Environmental Factor, March 2010, National Institute of Environmental Health Sciences
Linking Disease Incidence with Environmental Exposure Data over Time
By Erin D. Hopper
Epidemiological studies are often hindered by the challenges associated with visualizing environmental exposures and disease incidence as they evolve over time. To address this challenge, Elena N. Naumova, Ph.D., and her research team describe a dynamic mapping strategy for visualizing complex spatio-temporal data, in a new study (http://www.ncbi.nlm.nih.gov/pubmed/20042115?ordinalpos=1&itool=EntrezSystem2.PEntrez.Pubmed.Pubmed_ResultsPanel.Pubmed_MultiItemSupl.PMC_FreeArticle_ad&linkpos=1&log$=pmcad6_article) funded by NIEHS and the National Institute of Allergy and Infectious Disease (NIAID).
Using dynamic maps, researchers can examine the timing and geographic locations of disease incidence, the duration of time that the disease persists, and the dynamics of disease transmission (see sample, ) - all important elements for understanding an outbreak of infectious disease and for planning an effective public health intervention. In a description of her research, Naumova commented that "dynamic mapping creates a visual representation of data over time, allowing us to detect relationships between disease and environmental factors that cannot be observed in static maps."
Applying dynamic mapping to a food-born pathogen
In the study, Naumova and her team sought to determine if dynamic mapping could be used to investigate complex data sets and develop new hypotheses. To this end, the researchers applied the technique to a data set from 2002 relating environmental exposures to Salmonella infections. They compared infection rates from season to season, across geographic locations in the U.S. and among locations with varying rates of broiler chicken sales.
This analysis led them to conclude that Salmonella infection rates are generally higher during the summer months, are often particularly concentrated in the South, and are frequently correlated with levels of broiler chicken sales. Levels of these sales are an indicator for the amount of livestock production in a particular geographic location.
Principles of user-friendly dynamic mapping
Creating a successful dynamic map requires careful consideration of several parameters, and as part of their study, Naumova and her team defined a set of principles to aid researchers in constructing these maps. For example, researchers must choose an effective color scheme that is well-labeled and that allows for easy differentiation between colors. Another critical factor is the selection of an effective aggregation scheme for the organization of data. Researchers must carefully choose a frame speed that allows viewers to absorb the data in a particular image before moving on to the next image, and the map should incorporate a control interface to allow viewers to move through the images at their own pace.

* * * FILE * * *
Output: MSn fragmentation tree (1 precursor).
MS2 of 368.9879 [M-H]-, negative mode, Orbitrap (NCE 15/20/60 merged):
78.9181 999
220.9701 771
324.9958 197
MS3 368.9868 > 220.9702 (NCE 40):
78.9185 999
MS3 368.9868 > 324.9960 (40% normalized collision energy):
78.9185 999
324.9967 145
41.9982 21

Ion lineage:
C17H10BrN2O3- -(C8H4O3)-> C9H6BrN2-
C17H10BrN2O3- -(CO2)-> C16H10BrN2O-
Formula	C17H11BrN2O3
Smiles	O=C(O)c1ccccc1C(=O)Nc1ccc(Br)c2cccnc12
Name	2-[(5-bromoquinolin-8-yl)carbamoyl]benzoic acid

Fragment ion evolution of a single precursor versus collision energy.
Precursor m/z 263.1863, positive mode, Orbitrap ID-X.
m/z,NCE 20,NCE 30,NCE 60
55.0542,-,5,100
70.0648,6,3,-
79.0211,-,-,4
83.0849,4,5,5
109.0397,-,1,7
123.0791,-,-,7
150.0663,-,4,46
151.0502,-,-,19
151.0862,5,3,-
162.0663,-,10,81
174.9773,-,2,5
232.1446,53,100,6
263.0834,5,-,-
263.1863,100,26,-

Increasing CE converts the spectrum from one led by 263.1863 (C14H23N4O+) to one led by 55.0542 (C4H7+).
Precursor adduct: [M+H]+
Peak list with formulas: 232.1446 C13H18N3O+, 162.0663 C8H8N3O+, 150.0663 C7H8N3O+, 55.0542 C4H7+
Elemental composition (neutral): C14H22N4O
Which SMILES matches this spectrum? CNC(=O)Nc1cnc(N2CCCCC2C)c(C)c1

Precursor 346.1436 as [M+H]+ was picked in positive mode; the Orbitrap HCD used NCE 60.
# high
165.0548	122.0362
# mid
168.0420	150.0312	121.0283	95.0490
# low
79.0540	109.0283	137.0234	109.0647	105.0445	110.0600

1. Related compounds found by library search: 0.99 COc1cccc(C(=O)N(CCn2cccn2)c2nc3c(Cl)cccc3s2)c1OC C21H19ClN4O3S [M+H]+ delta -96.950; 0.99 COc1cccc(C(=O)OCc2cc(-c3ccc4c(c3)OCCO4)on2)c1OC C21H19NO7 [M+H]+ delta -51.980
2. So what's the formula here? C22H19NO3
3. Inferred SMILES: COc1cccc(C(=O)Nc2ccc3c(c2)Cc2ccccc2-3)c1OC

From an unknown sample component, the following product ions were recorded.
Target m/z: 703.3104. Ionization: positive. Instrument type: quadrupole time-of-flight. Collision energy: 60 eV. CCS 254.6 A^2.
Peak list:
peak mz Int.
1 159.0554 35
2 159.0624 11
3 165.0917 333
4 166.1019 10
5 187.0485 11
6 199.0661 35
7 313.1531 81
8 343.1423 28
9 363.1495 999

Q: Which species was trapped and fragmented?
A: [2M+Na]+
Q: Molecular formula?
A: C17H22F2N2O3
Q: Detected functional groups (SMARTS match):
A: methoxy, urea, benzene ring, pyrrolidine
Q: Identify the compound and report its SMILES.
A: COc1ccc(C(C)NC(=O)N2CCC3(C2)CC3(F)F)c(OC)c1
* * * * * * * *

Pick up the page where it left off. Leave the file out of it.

A tool with potential for epidemiological studies
Dana Hancock, Ph.D., a postdoctoral IRTA fellow at NIEHS, agrees, saying "There is a complex array of environmental factors, time, and geography to consider when investigating patterns of disease occurrence. Dynamic maps provide a simplified way to explore these data and to generate new hypotheses, and perhaps future development of dynamic maps will provide a mechanism to test such hypotheses," said Hancock.
A professor of public health and community medicine at Tufts University School of Medicine, Naumova also serves as the director of the Tufts University Initiative for the Forecasting and Modeling of Infectious Diseases (Tufts InForMID). She plans to present the results of this study in November at the American Society of Tropical Medicine and Hygiene (ASTMH) 59th Annual Meeting.
Citation: Castronovo DA, Chui KK, Naumova EN. (http://www.ncbi.nlm.nih.gov/pubmed/20042115?ordinalpos=1&itool=EntrezSystem2.PEntrez.Pubmed.Pubmed_ResultsPanel.Pubmed_MultiItemSupl.PMC_FreeArticle_ad&linkpos=1&log$=pmcad6_article) 2009. Dynamic maps: a visual-analytic methodology for exploring spatio-temporal disease patterns. Environ Health 8:61.
(Erin D. Hopper, Ph.D., is a postdoctoral fellow in the NIEHS Laboratory of Structural Biology Mass Spectrometry Group.)